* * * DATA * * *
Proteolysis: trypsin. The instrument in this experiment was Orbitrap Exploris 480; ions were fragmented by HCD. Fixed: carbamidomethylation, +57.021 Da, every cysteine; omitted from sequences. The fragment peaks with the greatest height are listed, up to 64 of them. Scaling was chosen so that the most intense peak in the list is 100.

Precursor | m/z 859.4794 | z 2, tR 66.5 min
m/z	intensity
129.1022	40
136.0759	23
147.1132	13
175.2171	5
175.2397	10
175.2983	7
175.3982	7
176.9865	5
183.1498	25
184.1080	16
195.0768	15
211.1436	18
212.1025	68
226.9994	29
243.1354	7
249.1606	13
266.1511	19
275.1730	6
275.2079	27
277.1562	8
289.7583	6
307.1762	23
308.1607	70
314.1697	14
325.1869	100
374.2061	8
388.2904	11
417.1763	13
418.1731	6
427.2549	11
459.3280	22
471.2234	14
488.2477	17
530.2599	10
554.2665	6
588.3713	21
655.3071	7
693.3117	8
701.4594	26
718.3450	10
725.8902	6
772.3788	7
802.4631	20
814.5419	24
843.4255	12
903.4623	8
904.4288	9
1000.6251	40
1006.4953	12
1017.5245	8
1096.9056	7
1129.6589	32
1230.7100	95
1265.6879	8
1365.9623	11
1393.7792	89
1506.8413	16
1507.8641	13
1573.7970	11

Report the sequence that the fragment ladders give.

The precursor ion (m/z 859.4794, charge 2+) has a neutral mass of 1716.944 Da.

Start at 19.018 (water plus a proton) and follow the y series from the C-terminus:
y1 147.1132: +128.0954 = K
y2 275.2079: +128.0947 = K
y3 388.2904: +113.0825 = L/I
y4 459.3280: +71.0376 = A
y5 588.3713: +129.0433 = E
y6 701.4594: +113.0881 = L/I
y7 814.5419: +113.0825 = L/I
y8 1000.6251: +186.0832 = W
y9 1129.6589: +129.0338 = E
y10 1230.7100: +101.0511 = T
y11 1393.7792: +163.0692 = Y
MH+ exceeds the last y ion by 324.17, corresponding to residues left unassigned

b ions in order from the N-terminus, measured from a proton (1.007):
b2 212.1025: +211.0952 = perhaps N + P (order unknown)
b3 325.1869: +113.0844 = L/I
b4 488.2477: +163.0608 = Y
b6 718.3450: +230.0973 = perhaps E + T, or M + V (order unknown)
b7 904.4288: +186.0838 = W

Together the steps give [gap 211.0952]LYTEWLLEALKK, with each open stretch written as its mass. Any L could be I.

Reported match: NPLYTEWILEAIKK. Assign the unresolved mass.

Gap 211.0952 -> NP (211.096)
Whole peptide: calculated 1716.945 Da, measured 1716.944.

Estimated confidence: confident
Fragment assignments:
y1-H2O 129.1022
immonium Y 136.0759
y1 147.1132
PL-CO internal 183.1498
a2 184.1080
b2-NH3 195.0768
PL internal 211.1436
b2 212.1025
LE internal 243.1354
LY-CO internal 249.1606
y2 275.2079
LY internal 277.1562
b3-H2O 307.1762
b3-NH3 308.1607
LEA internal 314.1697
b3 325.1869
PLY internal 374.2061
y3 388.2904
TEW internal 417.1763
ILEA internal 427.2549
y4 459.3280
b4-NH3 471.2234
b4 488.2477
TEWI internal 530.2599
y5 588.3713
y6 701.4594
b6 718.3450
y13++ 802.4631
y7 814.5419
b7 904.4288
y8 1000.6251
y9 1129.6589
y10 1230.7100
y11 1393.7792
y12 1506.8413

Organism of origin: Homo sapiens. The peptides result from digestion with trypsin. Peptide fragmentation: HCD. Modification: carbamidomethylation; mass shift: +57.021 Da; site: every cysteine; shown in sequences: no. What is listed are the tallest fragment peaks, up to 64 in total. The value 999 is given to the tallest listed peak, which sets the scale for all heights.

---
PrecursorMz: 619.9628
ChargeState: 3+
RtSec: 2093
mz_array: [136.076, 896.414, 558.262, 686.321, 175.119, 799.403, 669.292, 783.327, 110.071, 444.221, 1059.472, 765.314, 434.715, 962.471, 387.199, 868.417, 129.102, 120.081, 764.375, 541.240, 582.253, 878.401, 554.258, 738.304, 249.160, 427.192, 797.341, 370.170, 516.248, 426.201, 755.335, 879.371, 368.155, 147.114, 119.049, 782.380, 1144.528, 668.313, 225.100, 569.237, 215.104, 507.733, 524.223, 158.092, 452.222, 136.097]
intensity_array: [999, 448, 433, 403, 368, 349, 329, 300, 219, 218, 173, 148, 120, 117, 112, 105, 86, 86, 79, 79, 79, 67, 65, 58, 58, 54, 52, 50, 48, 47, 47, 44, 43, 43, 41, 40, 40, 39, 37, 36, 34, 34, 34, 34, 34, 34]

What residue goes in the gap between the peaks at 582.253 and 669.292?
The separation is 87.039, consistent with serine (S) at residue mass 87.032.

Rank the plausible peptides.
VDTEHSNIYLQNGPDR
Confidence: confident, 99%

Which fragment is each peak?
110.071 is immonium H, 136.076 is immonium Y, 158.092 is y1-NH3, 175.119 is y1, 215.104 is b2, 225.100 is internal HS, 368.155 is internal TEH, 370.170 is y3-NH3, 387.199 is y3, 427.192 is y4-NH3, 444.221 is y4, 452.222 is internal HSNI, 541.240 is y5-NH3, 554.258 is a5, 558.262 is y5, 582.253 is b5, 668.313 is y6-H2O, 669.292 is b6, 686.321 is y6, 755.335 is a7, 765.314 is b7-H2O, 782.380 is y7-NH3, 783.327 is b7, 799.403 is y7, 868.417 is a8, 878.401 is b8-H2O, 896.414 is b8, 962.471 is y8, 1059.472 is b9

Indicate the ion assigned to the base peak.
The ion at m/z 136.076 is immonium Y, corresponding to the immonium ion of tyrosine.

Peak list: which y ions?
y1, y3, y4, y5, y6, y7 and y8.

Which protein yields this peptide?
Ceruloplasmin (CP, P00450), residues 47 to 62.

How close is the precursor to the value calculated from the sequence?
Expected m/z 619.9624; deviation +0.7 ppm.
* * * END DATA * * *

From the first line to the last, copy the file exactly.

Proteolysis: trypsin. The instrument in this experiment was Orbitrap Exploris 480; ions were fragmented by HCD. Fixed: carbamidomethylation, +57.021 Da, every cysteine; omitted from sequences. The fragment peaks with the greatest height are listed, up to 64 of them. Scaling was chosen so that the most intense peak in the list is 100.

Precursor | m/z 859.4794 | z 2, tR 66.5 min
m/z	intensity
129.1022	40
136.0759	23
147.1132	13
175.2171	5
175.2397	10
175.2983	7
175.3982	7
176.9865	5
183.1498	25
184.1080	16
195.0768	15
211.1436	18
212.1025	68
226.9994	29
243.1354	7
249.1606	13
266.1511	19
275.1730	6
275.2079	27
277.1562	8
289.7583	6
307.1762	23
308.1607	70
314.1697	14
325.1869	100
374.2061	8
388.2904	11
417.1763	13
418.1731	6
427.2549	11
459.3280	22
471.2234	14
488.2477	17
530.2599	10
554.2665	6
588.3713	21
655.3071	7
693.3117	8
701.4594	26
718.3450	10
725.8902	6
772.3788	7
802.4631	20
814.5419	24
843.4255	12
903.4623	8
904.4288	9
1000.6251	40
1006.4953	12
1017.5245	8
1096.9056	7
1129.6589	32
1230.7100	95
1265.6879	8
1365.9623	11
1393.7792	89
1506.8413	16
1507.8641	13
1573.7970	11

Report the sequence that the fragment ladders give.

The precursor ion (m/z 859.4794, charge 2+) has a neutral mass of 1716.944 Da.

Start at 19.018 (water plus a proton) and follow the y series from the C-terminus:
y1 147.1132: +128.0954 = K
y2 275.2079: +128.0947 = K
y3 388.2904: +113.0825 = L/I
y4 459.3280: +71.0376 = A
y5 588.3713: +129.0433 = E
y6 701.4594: +113.0881 = L/I
y7 814.5419: +113.0825 = L/I
y8 1000.6251: +186.0832 = W
y9 1129.6589: +129.0338 = E
y10 1230.7100: +101.0511 = T
y11 1393.7792: +163.0692 = Y
MH+ exceeds the last y ion by 324.17, corresponding to residues left unassigned

b ions in order from the N-terminus, measured from a proton (1.007):
b2 212.1025: +211.0952 = perhaps N + P (order unknown)
b3 325.1869: +113.0844 = L/I
b4 488.2477: +163.0608 = Y
b6 718.3450: +230.0973 = perhaps E + T, or M + V (order unknown)
b7 904.4288: +186.0838 = W

Together the steps give [gap 211.0952]LYTEWLLEALKK, with each open stretch written as its mass. Any L could be I.

Reported match: NPLYTEWILEAIKK. Assign the unresolved mass.

Gap 211.0952 -> NP (211.096)
Whole peptide: calculated 1716.945 Da, measured 1716.944.

Estimated confidence: confident
Fragment assignments:
y1-H2O 129.1022
immonium Y 136.0759
y1 147.1132
PL-CO internal 183.1498
a2 184.1080
b2-NH3 195.0768
PL internal 211.1436
b2 212.1025
LE internal 243.1354
LY-CO internal 249.1606
y2 275.2079
LY internal 277.1562
b3-H2O 307.1762
b3-NH3 308.1607
LEA internal 314.1697
b3 325.1869
PLY internal 374.2061
y3 388.2904
TEW internal 417.1763
ILEA internal 427.2549
y4 459.3280
b4-NH3 471.2234
b4 488.2477
TEWI internal 530.2599
y5 588.3713
y6 701.4594
b6 718.3450
y13++ 802.4631
y7 814.5419
b7 904.4288
y8 1000.6251
y9 1129.6589
y10 1230.7100
y11 1393.7792
y12 1506.8413

Organism of origin: Homo sapiens. The peptides result from digestion with trypsin. Peptide fragmentation: HCD. Modification: carbamidomethylation; mass shift: +57.021 Da; site: every cysteine; shown in sequences: no. What is listed are the tallest fragment peaks, up to 64 in total. The value 999 is given to the tallest listed peak, which sets the scale for all heights.

---
PrecursorMz: 619.9628
ChargeState: 3+
RtSec: 2093
mz_array: [136.076, 896.414, 558.262, 686.321, 175.119, 799.403, 669.292, 783.327, 110.071, 444.221, 1059.472, 765.314, 434.715, 962.471, 387.199, 868.417, 129.102, 120.081, 764.375, 541.240, 582.253, 878.401, 554.258, 738.304, 249.160, 427.192, 797.341, 370.170, 516.248, 426.201, 755.335, 879.371, 368.155, 147.114, 119.049, 782.380, 1144.528, 668.313, 225.100, 569.237, 215.104, 507.733, 524.223, 158.092, 452.222, 136.097]
intensity_array: [999, 448, 433, 403, 368, 349, 329, 300, 219, 218, 173, 148, 120, 117, 112, 105, 86, 86, 79, 79, 79, 67, 65, 58, 58, 54, 52, 50, 48, 47, 47, 44, 43, 43, 41, 40, 40, 39, 37, 36, 34, 34, 34, 34, 34, 34]

What residue goes in the gap between the peaks at 582.253 and 669.292?
The separation is 87.039, consistent with serine (S) at residue mass 87.032.

Rank the plausible peptides.
VDTEHSNIYLQNGPDR
Confidence: confident, 99%

Which fragment is each peak?
110.071 is immonium H, 136.076 is immonium Y, 158.092 is y1-NH3, 175.119 is y1, 215.104 is b2, 225.100 is internal HS, 368.155 is internal TEH, 370.170 is y3-NH3, 387.199 is y3, 427.192 is y4-NH3, 444.221 is y4, 452.222 is internal HSNI, 541.240 is y5-NH3, 554.258 is a5, 558.262 is y5, 582.253 is b5, 668.313 is y6-H2O, 669.292 is b6, 686.321 is y6, 755.335 is a7, 765.314 is b7-H2O, 782.380 is y7-NH3, 783.327 is b7, 799.403 is y7, 868.417 is a8, 878.401 is b8-H2O, 896.414 is b8, 962.471 is y8, 1059.472 is b9

Indicate the ion assigned to the base peak.
The ion at m/z 136.076 is immonium Y, corresponding to the immonium ion of tyrosine.

Peak list: which y ions?
y1, y3, y4, y5, y6, y7 and y8.

Which protein yields this peptide?
Ceruloplasmin (CP, P00450), residues 47 to 62.

How close is the precursor to the value calculated from the sequence?
Expected m/z 619.9624; deviation +0.7 ppm.